So, if we want to extract the n-th bit of a number, we would take a number whose n-th bit is 1 and rest 0 and & it with out number. If the result is 0, we know the bit is not set, and if it's non zero the bit is set.

For example, let's say we have a permission 111101011 and we want to know if the group can read (that's the 4th bit), so we take 000100000 and do 111101011 & 000100000 = 100000 which is non zero, so we know the permission is set.

Now let's say we want to clear the 6th bit from 111111110. So, we would do 111111110 & 111110111

111111110
111110111
---------
111110110

See, how AND'ing with 111110111 (which is just complement of 000001000) clears the 6th bit and keeps others unchanged?

And finally, bit

So, so far this is what we have -

0000 | 0100 = 0100 /* set 2nd bit */
1100 & 0100 = 0100 /* extract 2nd bit */
1111 & ~0100 = 1011 /* Clear 2nd bit */
1011 ^ 0100 = 1111 /* Toggle 2nd bit */
1100 ^ 0100 = 1000 /* Toggle 2nd bit */

So, you see, just by creating one "flag" for one bit, we can set, clear, extract and toggle that bit. So, for example, if we want to handle the 1st bit, that is the 9th bit from the left, we can create a flag with this -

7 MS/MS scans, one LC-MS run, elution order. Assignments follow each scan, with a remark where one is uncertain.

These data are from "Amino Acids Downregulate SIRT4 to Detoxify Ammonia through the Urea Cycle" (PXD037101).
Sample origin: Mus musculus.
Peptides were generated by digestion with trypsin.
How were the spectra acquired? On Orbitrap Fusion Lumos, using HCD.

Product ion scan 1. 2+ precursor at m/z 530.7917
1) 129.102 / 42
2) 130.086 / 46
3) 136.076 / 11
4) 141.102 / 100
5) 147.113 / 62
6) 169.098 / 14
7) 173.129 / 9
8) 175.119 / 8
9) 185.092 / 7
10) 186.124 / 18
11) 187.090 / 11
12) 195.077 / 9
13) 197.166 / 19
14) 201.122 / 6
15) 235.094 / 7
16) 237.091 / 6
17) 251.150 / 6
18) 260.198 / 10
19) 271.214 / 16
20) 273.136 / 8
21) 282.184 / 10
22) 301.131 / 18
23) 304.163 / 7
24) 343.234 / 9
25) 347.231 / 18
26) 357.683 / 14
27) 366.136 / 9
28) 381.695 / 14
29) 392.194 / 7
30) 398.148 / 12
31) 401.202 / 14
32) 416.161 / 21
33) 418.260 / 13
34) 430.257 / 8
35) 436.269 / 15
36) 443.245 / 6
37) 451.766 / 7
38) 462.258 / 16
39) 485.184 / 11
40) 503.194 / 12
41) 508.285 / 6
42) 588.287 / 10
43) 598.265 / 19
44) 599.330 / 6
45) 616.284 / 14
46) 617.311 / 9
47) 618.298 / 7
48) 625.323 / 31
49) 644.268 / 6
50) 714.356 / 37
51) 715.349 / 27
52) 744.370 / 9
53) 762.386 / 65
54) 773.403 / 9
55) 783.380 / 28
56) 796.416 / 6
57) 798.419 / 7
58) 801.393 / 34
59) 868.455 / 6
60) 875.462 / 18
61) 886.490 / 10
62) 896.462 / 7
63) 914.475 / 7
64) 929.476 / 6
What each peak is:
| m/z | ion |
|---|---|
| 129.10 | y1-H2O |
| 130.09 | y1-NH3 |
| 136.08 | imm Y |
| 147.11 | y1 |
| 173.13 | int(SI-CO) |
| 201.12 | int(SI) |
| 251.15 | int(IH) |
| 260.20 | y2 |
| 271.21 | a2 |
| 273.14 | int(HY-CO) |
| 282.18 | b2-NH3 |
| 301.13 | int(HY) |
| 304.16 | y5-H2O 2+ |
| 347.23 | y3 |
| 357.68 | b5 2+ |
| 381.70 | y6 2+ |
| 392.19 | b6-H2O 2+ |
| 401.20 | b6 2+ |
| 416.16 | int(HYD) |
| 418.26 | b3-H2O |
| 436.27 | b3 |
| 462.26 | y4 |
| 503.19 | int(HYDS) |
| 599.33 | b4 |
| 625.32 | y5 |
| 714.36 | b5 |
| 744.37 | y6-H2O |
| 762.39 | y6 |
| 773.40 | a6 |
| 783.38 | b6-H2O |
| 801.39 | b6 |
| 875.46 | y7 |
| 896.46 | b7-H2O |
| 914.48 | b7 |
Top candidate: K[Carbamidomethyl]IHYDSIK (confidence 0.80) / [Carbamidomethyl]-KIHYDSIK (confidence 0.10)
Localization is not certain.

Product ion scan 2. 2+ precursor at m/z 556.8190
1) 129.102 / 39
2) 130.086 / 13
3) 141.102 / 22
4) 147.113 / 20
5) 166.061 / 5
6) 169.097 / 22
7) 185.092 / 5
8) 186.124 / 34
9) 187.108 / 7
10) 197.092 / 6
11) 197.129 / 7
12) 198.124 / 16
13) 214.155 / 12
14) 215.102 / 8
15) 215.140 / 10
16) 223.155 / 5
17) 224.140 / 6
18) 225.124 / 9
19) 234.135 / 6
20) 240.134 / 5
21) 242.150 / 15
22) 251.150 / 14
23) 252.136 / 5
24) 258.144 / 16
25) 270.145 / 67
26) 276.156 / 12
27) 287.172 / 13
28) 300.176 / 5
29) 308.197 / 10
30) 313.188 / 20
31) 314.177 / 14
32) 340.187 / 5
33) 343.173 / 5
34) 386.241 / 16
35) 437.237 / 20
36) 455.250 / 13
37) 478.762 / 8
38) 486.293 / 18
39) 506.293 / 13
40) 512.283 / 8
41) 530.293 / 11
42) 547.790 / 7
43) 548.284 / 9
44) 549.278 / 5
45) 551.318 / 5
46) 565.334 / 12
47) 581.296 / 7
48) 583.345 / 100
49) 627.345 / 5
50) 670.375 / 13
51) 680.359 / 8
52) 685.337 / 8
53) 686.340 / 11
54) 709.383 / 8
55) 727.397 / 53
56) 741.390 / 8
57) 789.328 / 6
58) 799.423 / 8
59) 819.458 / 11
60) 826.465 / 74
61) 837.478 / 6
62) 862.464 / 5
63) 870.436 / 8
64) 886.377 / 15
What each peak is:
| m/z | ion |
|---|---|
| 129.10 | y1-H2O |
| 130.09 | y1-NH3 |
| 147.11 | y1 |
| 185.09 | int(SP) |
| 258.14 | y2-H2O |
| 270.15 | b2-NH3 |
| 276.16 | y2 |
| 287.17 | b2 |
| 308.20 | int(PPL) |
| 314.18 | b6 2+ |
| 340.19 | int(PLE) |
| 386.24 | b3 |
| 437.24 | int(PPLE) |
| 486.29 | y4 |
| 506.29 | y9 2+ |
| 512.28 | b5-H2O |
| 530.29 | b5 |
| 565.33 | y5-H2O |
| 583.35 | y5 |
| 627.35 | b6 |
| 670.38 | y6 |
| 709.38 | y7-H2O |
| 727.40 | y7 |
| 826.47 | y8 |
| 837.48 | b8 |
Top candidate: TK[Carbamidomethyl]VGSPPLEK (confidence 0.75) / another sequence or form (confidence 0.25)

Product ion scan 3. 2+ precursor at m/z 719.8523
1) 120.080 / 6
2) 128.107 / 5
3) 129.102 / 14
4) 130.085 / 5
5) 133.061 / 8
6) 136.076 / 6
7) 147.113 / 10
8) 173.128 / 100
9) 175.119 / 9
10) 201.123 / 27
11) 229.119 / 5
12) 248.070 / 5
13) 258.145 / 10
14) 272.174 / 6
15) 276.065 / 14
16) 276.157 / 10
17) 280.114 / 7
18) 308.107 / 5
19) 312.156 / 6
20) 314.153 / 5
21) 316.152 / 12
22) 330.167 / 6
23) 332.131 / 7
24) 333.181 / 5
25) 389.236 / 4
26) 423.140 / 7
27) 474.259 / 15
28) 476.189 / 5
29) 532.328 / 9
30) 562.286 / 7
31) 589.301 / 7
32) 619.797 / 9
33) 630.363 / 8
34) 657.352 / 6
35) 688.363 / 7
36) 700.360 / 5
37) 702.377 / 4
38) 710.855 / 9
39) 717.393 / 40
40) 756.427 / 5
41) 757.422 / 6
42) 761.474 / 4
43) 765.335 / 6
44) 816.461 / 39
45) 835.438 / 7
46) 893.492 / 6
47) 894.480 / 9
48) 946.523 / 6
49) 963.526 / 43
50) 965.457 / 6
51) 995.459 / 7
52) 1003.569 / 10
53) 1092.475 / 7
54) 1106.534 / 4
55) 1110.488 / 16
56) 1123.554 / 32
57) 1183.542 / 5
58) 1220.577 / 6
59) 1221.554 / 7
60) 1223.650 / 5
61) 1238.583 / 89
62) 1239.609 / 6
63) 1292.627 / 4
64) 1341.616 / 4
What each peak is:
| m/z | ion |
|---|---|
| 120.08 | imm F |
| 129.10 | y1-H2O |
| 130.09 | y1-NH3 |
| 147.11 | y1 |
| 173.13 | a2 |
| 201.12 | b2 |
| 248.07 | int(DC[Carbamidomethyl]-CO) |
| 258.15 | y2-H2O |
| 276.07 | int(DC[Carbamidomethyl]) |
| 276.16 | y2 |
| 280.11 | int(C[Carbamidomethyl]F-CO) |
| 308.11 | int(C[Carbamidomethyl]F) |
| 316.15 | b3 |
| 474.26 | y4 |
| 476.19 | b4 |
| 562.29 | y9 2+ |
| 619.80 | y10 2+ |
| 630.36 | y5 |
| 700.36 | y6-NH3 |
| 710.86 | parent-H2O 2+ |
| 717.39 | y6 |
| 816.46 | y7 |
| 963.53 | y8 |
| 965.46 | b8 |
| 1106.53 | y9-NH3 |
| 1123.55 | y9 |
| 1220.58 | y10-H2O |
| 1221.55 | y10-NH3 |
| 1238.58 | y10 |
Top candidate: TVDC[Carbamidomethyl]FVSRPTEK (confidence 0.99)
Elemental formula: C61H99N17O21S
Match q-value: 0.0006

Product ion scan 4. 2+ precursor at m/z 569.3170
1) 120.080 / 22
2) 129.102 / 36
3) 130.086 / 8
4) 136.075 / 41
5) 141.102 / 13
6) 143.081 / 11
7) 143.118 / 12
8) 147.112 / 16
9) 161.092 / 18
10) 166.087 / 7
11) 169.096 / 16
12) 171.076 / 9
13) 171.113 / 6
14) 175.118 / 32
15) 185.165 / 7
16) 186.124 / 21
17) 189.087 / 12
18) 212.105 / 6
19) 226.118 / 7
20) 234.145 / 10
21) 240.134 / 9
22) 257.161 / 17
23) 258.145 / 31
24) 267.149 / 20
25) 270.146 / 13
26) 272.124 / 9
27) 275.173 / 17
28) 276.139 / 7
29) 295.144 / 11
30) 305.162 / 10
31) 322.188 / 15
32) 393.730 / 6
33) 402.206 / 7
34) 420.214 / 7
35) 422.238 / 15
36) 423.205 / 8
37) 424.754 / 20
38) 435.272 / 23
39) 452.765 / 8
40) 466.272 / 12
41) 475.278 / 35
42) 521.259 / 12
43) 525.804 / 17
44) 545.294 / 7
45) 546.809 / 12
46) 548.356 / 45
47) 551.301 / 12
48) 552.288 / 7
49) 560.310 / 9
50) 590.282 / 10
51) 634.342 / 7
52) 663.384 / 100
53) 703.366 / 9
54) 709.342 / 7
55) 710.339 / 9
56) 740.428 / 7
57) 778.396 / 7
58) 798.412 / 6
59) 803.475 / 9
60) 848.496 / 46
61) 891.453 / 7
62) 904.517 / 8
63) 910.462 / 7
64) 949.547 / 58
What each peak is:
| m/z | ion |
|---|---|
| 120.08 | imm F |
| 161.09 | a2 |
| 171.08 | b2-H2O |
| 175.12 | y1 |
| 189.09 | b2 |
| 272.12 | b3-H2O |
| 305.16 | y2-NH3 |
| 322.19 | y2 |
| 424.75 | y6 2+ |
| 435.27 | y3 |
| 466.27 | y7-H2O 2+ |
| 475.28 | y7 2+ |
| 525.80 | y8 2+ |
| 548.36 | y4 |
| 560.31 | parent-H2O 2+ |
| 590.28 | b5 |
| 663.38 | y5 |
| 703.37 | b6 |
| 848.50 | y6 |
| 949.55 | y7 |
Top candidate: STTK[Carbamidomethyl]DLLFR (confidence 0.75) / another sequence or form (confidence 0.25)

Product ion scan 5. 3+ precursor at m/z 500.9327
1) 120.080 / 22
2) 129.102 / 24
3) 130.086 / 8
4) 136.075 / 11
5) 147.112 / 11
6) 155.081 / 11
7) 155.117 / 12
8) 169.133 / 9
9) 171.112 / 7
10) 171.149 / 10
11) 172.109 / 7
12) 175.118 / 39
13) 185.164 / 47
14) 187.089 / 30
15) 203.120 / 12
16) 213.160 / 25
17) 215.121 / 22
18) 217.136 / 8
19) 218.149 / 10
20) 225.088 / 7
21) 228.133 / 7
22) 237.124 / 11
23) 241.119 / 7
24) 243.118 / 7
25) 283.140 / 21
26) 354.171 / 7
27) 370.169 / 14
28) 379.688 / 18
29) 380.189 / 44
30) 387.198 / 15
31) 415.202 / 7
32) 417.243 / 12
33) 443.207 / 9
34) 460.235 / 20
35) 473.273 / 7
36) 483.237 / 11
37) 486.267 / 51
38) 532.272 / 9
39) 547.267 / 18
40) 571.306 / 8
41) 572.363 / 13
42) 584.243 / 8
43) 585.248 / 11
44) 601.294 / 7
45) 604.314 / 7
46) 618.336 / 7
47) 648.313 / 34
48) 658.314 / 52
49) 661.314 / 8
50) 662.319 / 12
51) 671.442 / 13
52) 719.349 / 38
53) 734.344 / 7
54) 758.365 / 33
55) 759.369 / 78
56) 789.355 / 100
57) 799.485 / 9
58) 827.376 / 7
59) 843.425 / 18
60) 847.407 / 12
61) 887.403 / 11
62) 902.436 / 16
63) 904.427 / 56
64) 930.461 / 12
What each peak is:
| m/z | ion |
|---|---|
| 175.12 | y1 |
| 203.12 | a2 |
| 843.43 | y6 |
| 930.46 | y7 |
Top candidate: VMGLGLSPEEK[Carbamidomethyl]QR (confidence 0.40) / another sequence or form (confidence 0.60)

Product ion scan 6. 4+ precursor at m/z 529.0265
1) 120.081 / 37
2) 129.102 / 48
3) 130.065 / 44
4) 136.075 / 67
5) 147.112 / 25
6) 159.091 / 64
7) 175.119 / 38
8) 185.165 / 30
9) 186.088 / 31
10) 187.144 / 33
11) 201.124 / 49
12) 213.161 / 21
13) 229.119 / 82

int OWNER_CAN_READ = 1 << 9;

And then we can do manipulations with our permission int -

permissions |= OWNER_CAN_READ; /* Set */
permissions & OWNER_CAN_READ; /* Extract */
permissions & ~OWNER_CAN_READ; /* Clear */
permissions ^= OWNER_CAN_READ; /* Toggle */

Isn't that amazing? So, we can clean up our struct

int OWNER_CAN_READ = 1 << 9;
int OWNER_CAN_WRITE = 1 << 8;
int OWNER_CAN_EXECUTE = 1 << 7;

int GROUP_CAN_READ = 1 << 6;
int GROUP_CAN_WRITE = 1 << 5;
int GROUP_CAN_EXECUTE = 1 << 4;

int WORLD_CAN_READ = 1 << 3;
int WORLD_CAN_READ = 1 << 2;

int NO_PERMISSION = 0;

struct file {
/* Other stuff */
int permissions;
}

Now handling stuff is easy too. For example, if you have to create a file with the permission rwx---rwx, you can do -

struct file f;
f.permissions = NO_PERMISSION
| OWNER_CAN_WRITE
| OWNER_CAN_EXECUTE
| WORLD_CAN_WRITE
| WORLD_CAN_EXECUTE;


And then you can do stuff like -

f.permissions ^= OWNER_CAN_READ; /* Toggle owner's read */
f.permissions &= NO_PERMISSION; /* Revoke all permissions */